by Sarah Waters
After reading and enjoying The Paying Guests, I read an enthusiastic review of this book and ordered it from the library.
Set in Waters’ more familiar territory of the mid-nineteenth century, this story gives a vivid impression of life in a London household of petty thieves, run by a matriarch who ‘farms’ infants and a fence who operates under cover of a locksmith’s shop. One of the story’s main characters, Susan, grows up in this environment. Very different to Susan’s home life, Maud’s is just as tightly circumscribed (in fact, as we gradually learn, much more so). She lives in a secluded country house near Marlow, where she helps her uncle with his literary cataloguing activity.
The lives of the two girls coincide through a plot devised by an acquaintance of the thieves. Their story is told, first in Part One by Susan, and then in Part Two by Maud. This is a very clever device; it throws into relief the similarities and differences between the two girls, and although the timeline and many of the events in their stories are the same, they have very different perspectives and experiences.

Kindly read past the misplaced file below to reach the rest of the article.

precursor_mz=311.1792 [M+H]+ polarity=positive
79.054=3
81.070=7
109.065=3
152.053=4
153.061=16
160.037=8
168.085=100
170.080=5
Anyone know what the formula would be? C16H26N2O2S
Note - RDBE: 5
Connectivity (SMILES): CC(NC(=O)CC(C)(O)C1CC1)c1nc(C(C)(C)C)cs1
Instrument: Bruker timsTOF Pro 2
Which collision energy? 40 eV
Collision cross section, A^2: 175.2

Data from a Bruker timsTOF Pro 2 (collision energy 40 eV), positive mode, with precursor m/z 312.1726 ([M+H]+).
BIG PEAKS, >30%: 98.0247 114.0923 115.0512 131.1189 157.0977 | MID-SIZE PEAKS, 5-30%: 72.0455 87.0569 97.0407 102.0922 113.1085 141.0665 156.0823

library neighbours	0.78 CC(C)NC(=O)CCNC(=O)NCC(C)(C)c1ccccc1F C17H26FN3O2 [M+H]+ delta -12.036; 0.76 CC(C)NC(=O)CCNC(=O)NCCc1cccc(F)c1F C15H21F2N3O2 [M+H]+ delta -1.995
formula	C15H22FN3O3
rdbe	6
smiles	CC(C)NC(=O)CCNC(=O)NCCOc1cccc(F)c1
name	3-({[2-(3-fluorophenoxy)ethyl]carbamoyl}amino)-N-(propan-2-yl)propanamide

I became a bit bored by Part Three. Here, the story is brought to its dramatic conclusion – but by this stage, the reader already knows all the twists in the back story. This section goes into alarming detail in its account of the treatment of patients in a mental institution. The reader is bound to believe that Waters is basing her story on factual accounts – and this makes the description all the more horrific. The ending of the novel is, for me, rather too stretched-out and hard to believe. Nevertheless, I read this book quickly and greedily. The writing is excellent, and the characters got under my skin.